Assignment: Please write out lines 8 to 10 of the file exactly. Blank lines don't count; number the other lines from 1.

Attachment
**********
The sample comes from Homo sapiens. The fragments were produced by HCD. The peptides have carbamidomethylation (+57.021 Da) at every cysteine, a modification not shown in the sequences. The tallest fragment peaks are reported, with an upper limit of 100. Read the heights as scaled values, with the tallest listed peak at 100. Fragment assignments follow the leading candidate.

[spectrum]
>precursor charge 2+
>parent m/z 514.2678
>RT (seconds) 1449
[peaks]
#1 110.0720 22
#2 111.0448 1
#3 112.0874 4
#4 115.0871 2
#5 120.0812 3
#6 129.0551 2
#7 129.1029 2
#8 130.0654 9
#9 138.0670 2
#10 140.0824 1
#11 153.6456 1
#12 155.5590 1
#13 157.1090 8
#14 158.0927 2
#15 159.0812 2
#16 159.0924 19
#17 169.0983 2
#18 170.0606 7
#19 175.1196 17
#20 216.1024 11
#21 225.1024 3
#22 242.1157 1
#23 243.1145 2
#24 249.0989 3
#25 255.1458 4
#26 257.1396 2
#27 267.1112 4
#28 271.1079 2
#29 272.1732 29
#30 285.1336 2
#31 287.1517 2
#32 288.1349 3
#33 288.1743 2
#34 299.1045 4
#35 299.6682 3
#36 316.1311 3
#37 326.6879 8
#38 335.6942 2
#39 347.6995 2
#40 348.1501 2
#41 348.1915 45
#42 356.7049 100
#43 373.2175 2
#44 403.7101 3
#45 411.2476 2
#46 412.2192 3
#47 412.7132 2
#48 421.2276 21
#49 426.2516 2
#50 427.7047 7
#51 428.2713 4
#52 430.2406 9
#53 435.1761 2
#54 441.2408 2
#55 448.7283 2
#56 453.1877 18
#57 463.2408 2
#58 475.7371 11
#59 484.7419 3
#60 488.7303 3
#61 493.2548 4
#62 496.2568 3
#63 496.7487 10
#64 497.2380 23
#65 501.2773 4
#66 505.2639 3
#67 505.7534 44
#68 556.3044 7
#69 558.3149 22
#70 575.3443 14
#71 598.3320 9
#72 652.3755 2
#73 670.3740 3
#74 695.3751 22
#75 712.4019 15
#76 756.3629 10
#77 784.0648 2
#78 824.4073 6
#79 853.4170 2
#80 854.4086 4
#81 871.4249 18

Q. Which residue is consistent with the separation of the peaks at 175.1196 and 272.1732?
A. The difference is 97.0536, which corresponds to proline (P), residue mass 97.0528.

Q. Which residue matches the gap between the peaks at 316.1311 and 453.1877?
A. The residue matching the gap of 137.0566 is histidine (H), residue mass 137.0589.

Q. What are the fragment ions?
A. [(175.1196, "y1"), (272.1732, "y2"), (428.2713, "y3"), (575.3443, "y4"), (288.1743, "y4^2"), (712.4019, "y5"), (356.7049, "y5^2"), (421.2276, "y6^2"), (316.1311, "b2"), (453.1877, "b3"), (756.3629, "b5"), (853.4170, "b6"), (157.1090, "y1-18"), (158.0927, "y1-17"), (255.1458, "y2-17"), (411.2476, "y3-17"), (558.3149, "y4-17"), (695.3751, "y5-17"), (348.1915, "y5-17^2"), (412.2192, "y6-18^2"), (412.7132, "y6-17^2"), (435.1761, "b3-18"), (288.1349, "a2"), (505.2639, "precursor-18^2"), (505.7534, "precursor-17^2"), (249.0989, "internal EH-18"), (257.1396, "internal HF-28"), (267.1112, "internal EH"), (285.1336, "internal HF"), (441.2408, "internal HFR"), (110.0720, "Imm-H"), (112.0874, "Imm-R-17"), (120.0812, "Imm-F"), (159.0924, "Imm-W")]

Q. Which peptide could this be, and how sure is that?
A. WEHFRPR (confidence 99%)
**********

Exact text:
#2 111.0448 1
#3 112.0874 4
#4 115.0871 2